Following DC Comics’ Infinite Frontier, the multiverse needs defending. A new team heeds the call in Justice League Incarnate, featuring President Superman of Earth-23, Flashpoint Batman, China’s Flash from Earth-0, Captain Carrot from Earth-26, and Dr. Multiverse from Earth-8. Written by Joshua Williamson and Dennis Culver, drawn by Brandon Petersen, Andrei Bressan, and Tom Derenick, and colors by Hi-Fi, Justice League Incarnate #1 kicks off a five-issue miniseries full of the big ideas and colorful characters that define the DC Universe.
In Justice League Incarnate, the multiversal defenders search for Barry Allen, who disappeared through a crack in the Multiverse in their conflict with the leveled-up Darkseid. The team recruits Barry’s young protégé, the Flash of China’s Justice League, to track the speedster down. The team then ends up embroiled in conflict on Earth-8, an analog of the Marvel Universe, which is under assault from its version of Thanos. Things only get direr when Darkseid arrives, searching for a power that lies beyond the Multiverse.
Every few years, a writer in DC’s stable rises up the ranks, building a reputation on smaller books and working their way up to guiding an entire line. This has been Williamson’s journey — from a years-long run on The Flash to a fresh take on Damian Wayne in Robin to guiding the new Infinite Frontier era and helming Batman. Williamson capitalizes on DC’s history to tell fresh stories that are simultaneously friendly to new readers and surprising to old fans. With a focus on character, a sense of humor, and the ability to make grand stakes deeply personal, Williamson’s work at DC has been a joy to read, rooting this DC Multiverse era in its past while lending a knowing eye toward its future.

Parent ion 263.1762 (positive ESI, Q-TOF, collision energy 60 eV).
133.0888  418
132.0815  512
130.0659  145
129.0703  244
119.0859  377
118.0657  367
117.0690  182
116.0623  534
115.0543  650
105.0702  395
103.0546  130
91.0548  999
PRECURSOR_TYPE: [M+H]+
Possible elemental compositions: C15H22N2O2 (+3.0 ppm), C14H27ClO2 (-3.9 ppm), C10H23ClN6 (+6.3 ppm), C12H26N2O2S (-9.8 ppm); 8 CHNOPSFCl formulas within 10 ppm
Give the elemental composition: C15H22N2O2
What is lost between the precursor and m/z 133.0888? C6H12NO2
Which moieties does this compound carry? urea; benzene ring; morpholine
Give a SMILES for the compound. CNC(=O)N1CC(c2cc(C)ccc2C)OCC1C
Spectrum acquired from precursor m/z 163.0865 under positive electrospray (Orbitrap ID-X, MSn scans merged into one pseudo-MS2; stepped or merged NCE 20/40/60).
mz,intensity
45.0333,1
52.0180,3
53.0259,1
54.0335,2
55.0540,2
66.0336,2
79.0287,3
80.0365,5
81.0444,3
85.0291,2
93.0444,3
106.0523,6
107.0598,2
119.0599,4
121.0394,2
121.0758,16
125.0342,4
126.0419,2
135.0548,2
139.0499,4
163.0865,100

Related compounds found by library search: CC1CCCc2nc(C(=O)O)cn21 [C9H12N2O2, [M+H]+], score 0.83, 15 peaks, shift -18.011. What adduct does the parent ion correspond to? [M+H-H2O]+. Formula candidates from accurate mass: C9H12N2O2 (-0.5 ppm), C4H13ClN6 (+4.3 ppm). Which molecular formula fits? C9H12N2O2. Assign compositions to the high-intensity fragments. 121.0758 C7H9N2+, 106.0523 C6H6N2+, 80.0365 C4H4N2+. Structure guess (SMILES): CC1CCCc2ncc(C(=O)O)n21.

In Justice League Incarnate, Williamson has free reign on characters with little history — except Flashpoint Batman, who comes with significant baggage. With co-writer Dennis Culver, Williamson gives these characters a distinct identity. The bond between Calvin Ellis and Thomas Wayne that began in Infinite Frontier continues developing. Thomas’s grim point of view and journey of redemption makes for a compelling contrast to Calvin Ellis’ moralism. The writers provide some quick exposition naturally through dialogue, using the new Flash as an entry point.
Justice League Incarnate’s artwork suffers a bit due to the issue’s rotating artists. That’s not to say that the individual artists are poor, but their differing styles never fully mesh. The shift between Petersen’s hyper-realistic rendering and Bressan’s cartooning is jarring. Bressan’s art is a highlight, channeling Frank Quitely’s energy. His linework and figures pulse with energy that practically animates bulging muscles and lightning bolts. Bressan’s layouts crackle with energy and motion lines that guide readers across the page. Characters are expressive and human while still appearing larger than life. Petersen’s characters feel stilted by comparison, and the grim scenes drawn by artist Derenick lack Bressan’s sense of motion.
Hi-Fi’s colors bring consistency and vibrancy that pops off the page, lending reality-bending visuals to the story. Napolitano’s lettering complements the layouts, guiding the eye across the panels and never intruding on the art — even on denser pages recapping previous events.
Justice League Incarnate effectively builds off previous events in DC’s Infinite Frontier era while laying seeds for its future. Overall, Justice League Incarnate is a promising start to a high-concept superhero story with implications for DC’s larger narrative. To its credit, it makes time for not only developing but showcasing its ragtag group of heroes.
from Ultimate Comic Blog